Community group combats coastal gardening challenges

Challenging planting and growing conditions prompt community group to re-think how they garden to ensure longer-term resilience

A Broadstairs Town Team volunteer tends to planting at Louisa Bay

Challenging planting conditions

Gardening in a coastal area can be challenging due to high winds. In February 2023, Broadstairs Town Team, a Kent-based charity that runs volunteer-led town improvement programmes, received an RHS Sustainable Futures grant. The group are looking to tackle extreme weather conditions using the RHS funding.

In recent years, strong north-eastern winds, especially close to the beach, have caused considerable windburn damage to plants and blown away mulch used on flower beds. This coastal area has experienced much colder weather than the rest of the southeast of England and a severe lack of rain over the last few summers, resulting in the group re-thinking how they garden to ensure longer-term resilience.

“We were delighted to be awarded this grant. It’s helped volunteers focus on the sustainability of not only our planting but on each area around the town. We also have plans to do more formal community engagement and volunteer recruitment.”

Sue Wainwright, Gardening Group Project Manager
Examples of lower maintenance planting on a steep bank area

Right plant, right place

The 40 regular volunteers are taking a methodical approach to addressing their specific gardening issues. A plant audit is underway to monitor and regularly review which plants work best where and make the most of having varied areas across the town. From beachside flower beds to car park borders, each space provides a different environment for plants to grow. If something isn’t growing in one area, they can move it to somewhere else to avoid plants being wasted.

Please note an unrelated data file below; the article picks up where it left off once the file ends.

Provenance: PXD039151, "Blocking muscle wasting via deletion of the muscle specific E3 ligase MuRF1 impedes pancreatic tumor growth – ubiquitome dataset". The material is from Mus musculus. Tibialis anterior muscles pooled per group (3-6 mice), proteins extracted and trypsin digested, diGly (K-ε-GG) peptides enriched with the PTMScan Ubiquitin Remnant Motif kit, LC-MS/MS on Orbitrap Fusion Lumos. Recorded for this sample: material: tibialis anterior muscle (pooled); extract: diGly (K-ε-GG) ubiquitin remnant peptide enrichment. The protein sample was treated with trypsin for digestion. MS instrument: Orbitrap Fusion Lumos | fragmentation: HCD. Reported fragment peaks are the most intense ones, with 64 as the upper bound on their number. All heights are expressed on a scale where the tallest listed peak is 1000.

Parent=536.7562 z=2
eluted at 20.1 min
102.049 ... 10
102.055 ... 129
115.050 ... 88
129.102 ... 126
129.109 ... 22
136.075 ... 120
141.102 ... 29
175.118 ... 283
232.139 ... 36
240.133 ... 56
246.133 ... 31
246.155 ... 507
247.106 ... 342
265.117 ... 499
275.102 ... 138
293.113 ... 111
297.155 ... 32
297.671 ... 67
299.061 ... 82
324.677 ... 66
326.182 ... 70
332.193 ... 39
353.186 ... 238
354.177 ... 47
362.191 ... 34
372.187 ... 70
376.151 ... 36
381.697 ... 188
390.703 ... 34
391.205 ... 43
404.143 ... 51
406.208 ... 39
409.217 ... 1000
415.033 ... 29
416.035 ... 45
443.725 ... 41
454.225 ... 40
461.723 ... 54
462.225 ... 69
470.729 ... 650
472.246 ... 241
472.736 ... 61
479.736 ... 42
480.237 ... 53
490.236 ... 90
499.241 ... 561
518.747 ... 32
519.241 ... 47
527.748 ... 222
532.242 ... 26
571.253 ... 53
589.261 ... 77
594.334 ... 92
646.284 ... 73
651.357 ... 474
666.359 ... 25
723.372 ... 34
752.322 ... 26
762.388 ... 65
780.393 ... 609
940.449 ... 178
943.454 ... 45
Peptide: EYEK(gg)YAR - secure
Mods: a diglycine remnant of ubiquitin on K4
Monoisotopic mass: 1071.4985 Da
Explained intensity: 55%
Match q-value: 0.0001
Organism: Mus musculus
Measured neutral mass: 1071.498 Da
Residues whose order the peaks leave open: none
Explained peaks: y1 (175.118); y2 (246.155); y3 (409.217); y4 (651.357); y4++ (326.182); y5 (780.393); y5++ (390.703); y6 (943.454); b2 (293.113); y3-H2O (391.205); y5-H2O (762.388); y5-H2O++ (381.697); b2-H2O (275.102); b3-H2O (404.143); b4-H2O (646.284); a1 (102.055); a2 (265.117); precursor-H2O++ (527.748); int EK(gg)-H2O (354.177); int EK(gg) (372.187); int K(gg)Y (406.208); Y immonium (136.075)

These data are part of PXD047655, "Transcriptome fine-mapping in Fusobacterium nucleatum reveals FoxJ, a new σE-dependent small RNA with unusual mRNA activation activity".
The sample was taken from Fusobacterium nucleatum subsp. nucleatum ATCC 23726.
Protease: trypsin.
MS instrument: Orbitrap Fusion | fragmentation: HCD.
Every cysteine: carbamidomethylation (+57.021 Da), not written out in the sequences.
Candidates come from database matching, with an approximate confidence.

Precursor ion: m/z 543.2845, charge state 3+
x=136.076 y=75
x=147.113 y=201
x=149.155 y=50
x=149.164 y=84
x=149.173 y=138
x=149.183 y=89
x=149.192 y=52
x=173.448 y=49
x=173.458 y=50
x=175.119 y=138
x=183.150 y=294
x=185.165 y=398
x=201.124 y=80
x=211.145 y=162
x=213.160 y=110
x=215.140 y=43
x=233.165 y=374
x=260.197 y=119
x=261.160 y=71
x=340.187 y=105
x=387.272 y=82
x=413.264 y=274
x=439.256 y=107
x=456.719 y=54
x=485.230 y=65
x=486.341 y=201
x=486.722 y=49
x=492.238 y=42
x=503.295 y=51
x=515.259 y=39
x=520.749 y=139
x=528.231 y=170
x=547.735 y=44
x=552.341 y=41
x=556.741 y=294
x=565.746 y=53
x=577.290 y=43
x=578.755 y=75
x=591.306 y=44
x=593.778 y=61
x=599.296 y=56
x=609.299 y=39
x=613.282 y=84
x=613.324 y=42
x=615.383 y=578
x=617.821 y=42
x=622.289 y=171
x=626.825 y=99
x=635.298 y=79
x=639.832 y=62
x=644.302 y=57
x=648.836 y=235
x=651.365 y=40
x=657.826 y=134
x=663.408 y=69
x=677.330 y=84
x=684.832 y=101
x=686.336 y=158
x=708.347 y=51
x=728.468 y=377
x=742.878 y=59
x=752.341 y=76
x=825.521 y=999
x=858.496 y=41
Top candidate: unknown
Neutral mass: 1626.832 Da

“The right plant, right place approach underpins everything we do,” explains Sue Wainwright

Water butts have been installed across the town to collect rain water

Innovative steps

Practical and innovative steps are also being taken to address the universal issue of watering. As well as investing in large water butts that have been installed across the town, they have switched from traditional bark mulch, which blew away easily, to composted bark mulch that is helping to retain more moisture and prevent run-off from rain on the ground. A trial DIY bottle irrigation system, involving planting recycled plastic bottles in the ground to create a drip irrigation system, is also helping save water and volunteers’ time. This approach encourages plants to form deeper roots, which makes them less susceptible to drought.

Watch this space as we continue to share how our Sustainable Futures grant recipients are addressing the environmental challenges they face around the UK.

Perhaps your gardening group faces similar challenges. Are you using a ‘right plant, right place’ approach to tackle the climate emergency, for example, changing your planting to drought tolerant planting? If this article has inspired you to do the same, let us know.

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